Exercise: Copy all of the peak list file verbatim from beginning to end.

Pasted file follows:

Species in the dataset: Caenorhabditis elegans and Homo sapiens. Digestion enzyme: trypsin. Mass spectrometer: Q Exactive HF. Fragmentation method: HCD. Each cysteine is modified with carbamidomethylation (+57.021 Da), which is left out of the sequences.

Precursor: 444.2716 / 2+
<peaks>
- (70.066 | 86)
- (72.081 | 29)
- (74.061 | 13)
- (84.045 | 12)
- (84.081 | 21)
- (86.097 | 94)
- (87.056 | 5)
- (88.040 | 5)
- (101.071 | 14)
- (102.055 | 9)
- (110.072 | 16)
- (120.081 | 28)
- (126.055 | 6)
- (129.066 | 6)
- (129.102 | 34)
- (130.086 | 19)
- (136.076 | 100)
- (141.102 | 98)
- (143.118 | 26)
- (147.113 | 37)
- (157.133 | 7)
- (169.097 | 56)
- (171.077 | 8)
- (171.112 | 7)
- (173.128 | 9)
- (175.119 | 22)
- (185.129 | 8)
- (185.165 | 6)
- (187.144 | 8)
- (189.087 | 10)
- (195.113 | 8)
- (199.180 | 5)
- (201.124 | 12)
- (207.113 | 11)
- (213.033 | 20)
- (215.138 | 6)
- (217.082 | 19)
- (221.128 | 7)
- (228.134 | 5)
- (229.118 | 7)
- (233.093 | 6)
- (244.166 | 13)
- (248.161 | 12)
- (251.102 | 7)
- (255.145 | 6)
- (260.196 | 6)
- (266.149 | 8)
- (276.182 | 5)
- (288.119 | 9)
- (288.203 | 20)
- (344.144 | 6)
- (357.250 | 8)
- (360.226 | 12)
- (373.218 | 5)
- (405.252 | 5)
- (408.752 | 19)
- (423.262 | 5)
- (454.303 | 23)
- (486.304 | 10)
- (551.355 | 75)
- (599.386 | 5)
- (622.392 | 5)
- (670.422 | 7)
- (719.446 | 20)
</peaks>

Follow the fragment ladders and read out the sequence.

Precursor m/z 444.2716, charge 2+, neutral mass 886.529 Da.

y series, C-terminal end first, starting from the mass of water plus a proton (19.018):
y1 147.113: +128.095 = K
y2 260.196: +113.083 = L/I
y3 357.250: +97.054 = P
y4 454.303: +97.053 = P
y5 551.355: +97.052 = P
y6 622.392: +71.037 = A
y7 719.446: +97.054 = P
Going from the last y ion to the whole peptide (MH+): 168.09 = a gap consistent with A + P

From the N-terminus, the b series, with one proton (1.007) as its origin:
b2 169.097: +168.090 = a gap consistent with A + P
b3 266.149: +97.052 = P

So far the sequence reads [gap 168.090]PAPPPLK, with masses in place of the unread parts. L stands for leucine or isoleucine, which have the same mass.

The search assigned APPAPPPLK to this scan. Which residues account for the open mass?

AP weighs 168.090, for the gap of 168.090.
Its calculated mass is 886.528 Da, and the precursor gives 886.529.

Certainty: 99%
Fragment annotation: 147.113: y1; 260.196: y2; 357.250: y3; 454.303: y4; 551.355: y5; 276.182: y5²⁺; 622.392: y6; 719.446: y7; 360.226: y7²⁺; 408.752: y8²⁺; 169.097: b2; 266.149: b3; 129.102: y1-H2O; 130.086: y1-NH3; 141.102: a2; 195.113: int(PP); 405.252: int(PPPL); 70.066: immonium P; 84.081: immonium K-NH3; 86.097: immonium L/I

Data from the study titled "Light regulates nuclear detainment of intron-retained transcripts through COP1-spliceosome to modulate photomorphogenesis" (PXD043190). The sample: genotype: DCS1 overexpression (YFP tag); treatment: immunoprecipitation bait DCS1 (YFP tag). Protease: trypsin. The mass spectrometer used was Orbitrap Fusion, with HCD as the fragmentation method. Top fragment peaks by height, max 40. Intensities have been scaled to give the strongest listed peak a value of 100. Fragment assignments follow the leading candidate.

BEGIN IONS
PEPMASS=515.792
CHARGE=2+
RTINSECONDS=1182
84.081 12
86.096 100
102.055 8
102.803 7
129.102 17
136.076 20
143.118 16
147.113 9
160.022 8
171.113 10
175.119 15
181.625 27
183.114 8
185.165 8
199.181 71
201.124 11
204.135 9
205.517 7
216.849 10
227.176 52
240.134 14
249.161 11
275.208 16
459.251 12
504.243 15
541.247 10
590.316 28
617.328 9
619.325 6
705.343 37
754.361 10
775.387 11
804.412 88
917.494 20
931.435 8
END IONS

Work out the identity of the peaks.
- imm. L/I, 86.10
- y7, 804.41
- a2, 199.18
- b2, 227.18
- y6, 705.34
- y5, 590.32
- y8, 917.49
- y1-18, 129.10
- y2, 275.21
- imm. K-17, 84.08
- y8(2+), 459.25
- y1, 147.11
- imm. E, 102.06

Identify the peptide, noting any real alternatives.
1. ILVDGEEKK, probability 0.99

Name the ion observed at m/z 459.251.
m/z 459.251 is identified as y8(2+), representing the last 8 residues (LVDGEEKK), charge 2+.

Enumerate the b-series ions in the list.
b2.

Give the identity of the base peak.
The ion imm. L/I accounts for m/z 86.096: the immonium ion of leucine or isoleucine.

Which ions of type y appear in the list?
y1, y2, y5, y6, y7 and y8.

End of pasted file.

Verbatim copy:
Species in the dataset: Caenorhabditis elegans and Homo sapiens. Digestion enzyme: trypsin. Mass spectrometer: Q Exactive HF. Fragmentation method: HCD. Each cysteine is modified with carbamidomethylation (+57.021 Da), which is left out of the sequences.

Precursor: 444.2716 / 2+
<peaks>
- (70.066 | 86)
- (72.081 | 29)
- (74.061 | 13)
- (84.045 | 12)
- (84.081 | 21)
- (86.097 | 94)
- (87.056 | 5)
- (88.040 | 5)
- (101.071 | 14)
- (102.055 | 9)
- (110.072 | 16)
- (120.081 | 28)
- (126.055 | 6)
- (129.066 | 6)
- (129.102 | 34)
- (130.086 | 19)
- (136.076 | 100)
- (141.102 | 98)
- (143.118 | 26)
- (147.113 | 37)
- (157.133 | 7)
- (169.097 | 56)
- (171.077 | 8)
- (171.112 | 7)
- (173.128 | 9)
- (175.119 | 22)
- (185.129 | 8)
- (185.165 | 6)
- (187.144 | 8)
- (189.087 | 10)
- (195.113 | 8)
- (199.180 | 5)
- (201.124 | 12)
- (207.113 | 11)
- (213.033 | 20)
- (215.138 | 6)
- (217.082 | 19)
- (221.128 | 7)
- (228.134 | 5)
- (229.118 | 7)
- (233.093 | 6)
- (244.166 | 13)
- (248.161 | 12)
- (251.102 | 7)
- (255.145 | 6)
- (260.196 | 6)
- (266.149 | 8)
- (276.182 | 5)
- (288.119 | 9)
- (288.203 | 20)
- (344.144 | 6)
- (357.250 | 8)
- (360.226 | 12)
- (373.218 | 5)
- (405.252 | 5)
- (408.752 | 19)
- (423.262 | 5)
- (454.303 | 23)
- (486.304 | 10)
- (551.355 | 75)
- (599.386 | 5)
- (622.392 | 5)
- (670.422 | 7)
- (719.446 | 20)
</peaks>

Follow the fragment ladders and read out the sequence.

Precursor m/z 444.2716, charge 2+, neutral mass 886.529 Da.

y series, C-terminal end first, starting from the mass of water plus a proton (19.018):
y1 147.113: +128.095 = K
y2 260.196: +113.083 = L/I
y3 357.250: +97.054 = P
y4 454.303: +97.053 = P
y5 551.355: +97.052 = P
y6 622.392: +71.037 = A
y7 719.446: +97.054 = P
Going from the last y ion to the whole peptide (MH+): 168.09 = a gap consistent with A + P

From the N-terminus, the b series, with one proton (1.007) as its origin:
b2 169.097: +168.090 = a gap consistent with A + P
b3 266.149: +97.052 = P

So far the sequence reads [gap 168.090]PAPPPLK, with masses in place of the unread parts. L stands for leucine or isoleucine, which have the same mass.

The search assigned APPAPPPLK to this scan. Which residues account for the open mass?

AP weighs 168.090, for the gap of 168.090.
Its calculated mass is 886.528 Da, and the precursor gives 886.529.

Certainty: 99%
Fragment annotation: 147.113: y1; 260.196: y2; 357.250: y3; 454.303: y4; 551.355: y5; 276.182: y5²⁺; 622.392: y6; 719.446: y7; 360.226: y7²⁺; 408.752: y8²⁺; 169.097: b2; 266.149: b3; 129.102: y1-H2O; 130.086: y1-NH3; 141.102: a2; 195.113: int(PP); 405.252: int(PPPL); 70.066: immonium P; 84.081: immonium K-NH3; 86.097: immonium L/I

Data from the study titled "Light regulates nuclear detainment of intron-retained transcripts through COP1-spliceosome to modulate photomorphogenesis" (PXD043190). The sample: genotype: DCS1 overexpression (YFP tag); treatment: immunoprecipitation bait DCS1 (YFP tag). Protease: trypsin. The mass spectrometer used was Orbitrap Fusion, with HCD as the fragmentation method. Top fragment peaks by height, max 40. Intensities have been scaled to give the strongest listed peak a value of 100. Fragment assignments follow the leading candidate.

BEGIN IONS
PEPMASS=515.792
CHARGE=2+
RTINSECONDS=1182
84.081 12
86.096 100
102.055 8
102.803 7
129.102 17
136.076 20
143.118 16
147.113 9
160.022 8
171.113 10
175.119 15
181.625 27
183.114 8
185.165 8
199.181 71
201.124 11
204.135 9
205.517 7
216.849 10
227.176 52
240.134 14
249.161 11
275.208 16
459.251 12
504.243 15
541.247 10
590.316 28
617.328 9
619.325 6
705.343 37
754.361 10
775.387 11
804.412 88
917.494 20
931.435 8
END IONS

Work out the identity of the peaks.
- imm. L/I, 86.10
- y7, 804.41
- a2, 199.18
- b2, 227.18
- y6, 705.34
- y5, 590.32
- y8, 917.49
- y1-18, 129.10
- y2, 275.21
- imm. K-17, 84.08
- y8(2+), 459.25
- y1, 147.11
- imm. E, 102.06

Identify the peptide, noting any real alternatives.
1. ILVDGEEKK, probability 0.99

Name the ion observed at m/z 459.251.
m/z 459.251 is identified as y8(2+), representing the last 8 residues (LVDGEEKK), charge 2+.

Enumerate the b-series ions in the list.
b2.

Give the identity of the base peak.
The ion imm. L/I accounts for m/z 86.096: the immonium ion of leucine or isoleucine.

Which ions of type y appear in the list?
y1, y2, y5, y6, y7 and y8.